PRO: Better sleep schedules

Waking up at 6:00 a.m. to a grouchy and exhausting morning isn’t exactly the ideal way to start the school day. But luckily for students at Diamond Bar High School this year, the new mandated start times signed into law by Gov. Gavin Newsom allow them to stay in bed for an additional thirty minutes. 

Pushing the school start time later will benefit students both physically and mentally—especially as the school year progressively gets more hectic. As a junior taking AP classes and many extracurriculars, even this early in the year, I’ve struggled to get the right amount of sleep. Most of my time is dedicated to sporting events and the clubs I’ve joined, so I often get home late without having started any homework yet, leading me to stay up late. 

While some students are held late into the night by homework, others might have delayed rest due to their circadian rhythms—a natural process that regulates the sleep-wake cycle. According to “Better Health Channel,” teens stay up later due to hormones that shift their rhythms of sleep—causing issues such as drowsiness and a lack of focus during school. But with extra time to sleep, students can get more rest and better adjust their circadian rhythms to allow them to be more engaged with lessons. 

As said before, lack of sleep can physically damage a person’s body. It can lead to many chronic health problems in the future such as heart disease, kidney disease, high blood pressure, diabetes, stroke, obesity, and depression. Sleep deficiency can also lead to a higher chance of being injured. 

According to the “National Heart, Lung, and Blood Institute,” since we’re reaching the age to drive, sleepiness could increase the risk of getting into serious car accidents. It can also cause students to be unaware of their surroundings and end up injuring themselves. Such as tripping while walking up the stairs, or crashing into other people because of lack of awareness.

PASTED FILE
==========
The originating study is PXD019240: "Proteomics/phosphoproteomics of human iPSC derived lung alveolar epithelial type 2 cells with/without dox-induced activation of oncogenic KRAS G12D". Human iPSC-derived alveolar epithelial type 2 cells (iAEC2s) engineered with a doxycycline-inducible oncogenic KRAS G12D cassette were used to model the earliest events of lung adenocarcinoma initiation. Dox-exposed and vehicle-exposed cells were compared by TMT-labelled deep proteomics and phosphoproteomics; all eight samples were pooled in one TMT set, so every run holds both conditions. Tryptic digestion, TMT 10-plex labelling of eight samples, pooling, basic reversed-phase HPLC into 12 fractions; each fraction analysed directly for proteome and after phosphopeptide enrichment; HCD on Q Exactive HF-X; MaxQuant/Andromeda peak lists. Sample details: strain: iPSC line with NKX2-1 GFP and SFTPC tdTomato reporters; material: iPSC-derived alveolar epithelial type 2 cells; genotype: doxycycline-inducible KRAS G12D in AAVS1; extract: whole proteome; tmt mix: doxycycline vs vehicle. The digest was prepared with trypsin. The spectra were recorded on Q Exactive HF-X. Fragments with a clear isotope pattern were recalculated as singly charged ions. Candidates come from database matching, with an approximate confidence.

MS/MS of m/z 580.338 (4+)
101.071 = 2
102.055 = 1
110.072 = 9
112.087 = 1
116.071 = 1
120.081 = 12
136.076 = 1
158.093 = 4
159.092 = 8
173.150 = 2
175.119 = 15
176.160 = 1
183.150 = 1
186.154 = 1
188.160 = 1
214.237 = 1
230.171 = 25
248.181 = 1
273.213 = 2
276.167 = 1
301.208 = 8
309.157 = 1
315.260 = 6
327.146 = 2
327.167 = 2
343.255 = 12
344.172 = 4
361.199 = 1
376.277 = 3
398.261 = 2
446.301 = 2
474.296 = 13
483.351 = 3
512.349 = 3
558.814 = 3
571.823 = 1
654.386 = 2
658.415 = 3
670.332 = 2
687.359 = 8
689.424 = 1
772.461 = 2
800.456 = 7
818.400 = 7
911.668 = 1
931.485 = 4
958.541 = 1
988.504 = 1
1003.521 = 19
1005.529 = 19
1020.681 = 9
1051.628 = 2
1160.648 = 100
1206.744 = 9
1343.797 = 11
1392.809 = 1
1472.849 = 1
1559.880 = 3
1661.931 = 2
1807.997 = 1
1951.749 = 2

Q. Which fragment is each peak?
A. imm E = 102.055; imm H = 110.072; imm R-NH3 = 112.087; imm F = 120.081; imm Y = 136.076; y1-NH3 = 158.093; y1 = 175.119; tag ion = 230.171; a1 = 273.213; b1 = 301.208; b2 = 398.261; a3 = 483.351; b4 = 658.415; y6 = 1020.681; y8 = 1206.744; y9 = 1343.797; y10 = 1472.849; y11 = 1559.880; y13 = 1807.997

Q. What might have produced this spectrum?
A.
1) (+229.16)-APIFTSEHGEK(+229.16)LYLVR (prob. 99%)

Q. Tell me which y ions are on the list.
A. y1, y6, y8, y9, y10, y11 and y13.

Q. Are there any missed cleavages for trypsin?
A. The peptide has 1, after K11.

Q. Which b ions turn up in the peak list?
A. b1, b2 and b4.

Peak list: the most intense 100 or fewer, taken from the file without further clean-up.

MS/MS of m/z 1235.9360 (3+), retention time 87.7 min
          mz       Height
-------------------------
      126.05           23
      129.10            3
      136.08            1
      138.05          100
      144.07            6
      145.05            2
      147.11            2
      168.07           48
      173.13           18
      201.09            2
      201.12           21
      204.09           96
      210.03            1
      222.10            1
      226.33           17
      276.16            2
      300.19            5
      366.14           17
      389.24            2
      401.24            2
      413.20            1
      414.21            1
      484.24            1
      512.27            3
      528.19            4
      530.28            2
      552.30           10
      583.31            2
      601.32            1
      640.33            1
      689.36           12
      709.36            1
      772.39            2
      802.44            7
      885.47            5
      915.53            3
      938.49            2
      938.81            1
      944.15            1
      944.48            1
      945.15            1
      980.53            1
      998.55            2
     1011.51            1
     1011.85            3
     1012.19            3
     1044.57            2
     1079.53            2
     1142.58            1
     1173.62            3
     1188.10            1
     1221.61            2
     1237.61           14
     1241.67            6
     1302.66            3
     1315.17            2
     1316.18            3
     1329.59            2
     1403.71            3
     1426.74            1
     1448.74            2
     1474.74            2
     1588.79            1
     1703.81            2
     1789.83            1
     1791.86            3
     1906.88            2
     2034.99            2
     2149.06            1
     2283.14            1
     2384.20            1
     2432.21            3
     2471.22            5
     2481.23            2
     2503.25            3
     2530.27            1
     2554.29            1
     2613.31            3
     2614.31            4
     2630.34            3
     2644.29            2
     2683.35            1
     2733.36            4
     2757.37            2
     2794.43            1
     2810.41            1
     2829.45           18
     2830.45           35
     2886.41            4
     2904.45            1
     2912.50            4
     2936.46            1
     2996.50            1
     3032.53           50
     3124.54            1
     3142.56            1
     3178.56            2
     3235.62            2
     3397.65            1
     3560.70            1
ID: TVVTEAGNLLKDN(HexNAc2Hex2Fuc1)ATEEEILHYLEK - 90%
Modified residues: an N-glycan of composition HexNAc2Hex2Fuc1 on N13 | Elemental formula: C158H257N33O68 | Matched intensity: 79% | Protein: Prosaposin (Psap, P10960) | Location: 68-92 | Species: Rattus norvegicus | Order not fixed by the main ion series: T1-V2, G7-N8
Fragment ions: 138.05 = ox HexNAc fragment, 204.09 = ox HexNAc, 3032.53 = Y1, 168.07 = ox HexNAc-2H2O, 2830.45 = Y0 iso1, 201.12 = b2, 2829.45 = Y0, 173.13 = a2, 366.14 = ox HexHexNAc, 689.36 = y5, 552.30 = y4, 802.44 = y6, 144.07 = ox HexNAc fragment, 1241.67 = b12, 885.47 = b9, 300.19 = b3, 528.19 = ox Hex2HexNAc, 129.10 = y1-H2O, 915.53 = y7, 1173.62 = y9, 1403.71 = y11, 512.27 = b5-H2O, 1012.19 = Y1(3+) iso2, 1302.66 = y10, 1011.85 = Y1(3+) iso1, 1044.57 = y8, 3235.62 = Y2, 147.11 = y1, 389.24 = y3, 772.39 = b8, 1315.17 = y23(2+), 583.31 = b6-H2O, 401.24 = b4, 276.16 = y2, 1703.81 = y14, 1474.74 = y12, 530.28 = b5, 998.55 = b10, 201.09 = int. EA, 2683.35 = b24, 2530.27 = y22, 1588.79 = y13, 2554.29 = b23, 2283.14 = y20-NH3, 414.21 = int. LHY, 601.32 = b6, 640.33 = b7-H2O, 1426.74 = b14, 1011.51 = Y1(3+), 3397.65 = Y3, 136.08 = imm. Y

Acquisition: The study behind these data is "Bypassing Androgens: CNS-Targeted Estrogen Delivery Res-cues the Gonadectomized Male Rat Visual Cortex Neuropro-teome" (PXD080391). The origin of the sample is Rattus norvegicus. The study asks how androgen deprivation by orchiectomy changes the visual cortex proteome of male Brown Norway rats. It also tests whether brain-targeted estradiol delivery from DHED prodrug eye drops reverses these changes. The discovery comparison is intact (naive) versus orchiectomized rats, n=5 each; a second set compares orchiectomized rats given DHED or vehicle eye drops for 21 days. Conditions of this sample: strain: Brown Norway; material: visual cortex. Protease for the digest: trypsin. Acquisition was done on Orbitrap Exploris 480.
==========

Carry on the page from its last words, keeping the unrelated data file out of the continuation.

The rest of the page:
Moreover, DBHS is home to a highly competitive peer environment with many students stressed from their endeavors. If students are in a better mood and less stressed, their brains will be prepared for learning new topics. In fact, according to an article from PubMed Central, students who receive less than eight hours of sleep tend to have lower grades than those who slept the advised eight hours. This highlights the importance of sleep in maintaining student performance and is definitely one of the foremost reasons why the change in school schedule is beneficial for students. 

Furthermore, with this new system in place, students could very well amass fewer tardies, benefiting both them and the school. According to a study conducted by the University of Minnesota in 2021, it was noted that teens who attended a school with later start times reported having less tardies, so this can bring a positive impact to DBHS campus. 

With a later starting time, DBHS students can be more concentrated in class and help lower rates of missed attendance. The new bell schedule is not just an extra thirty minutes of sleep, it’s a lifestyle change that allows students to develop better study habits.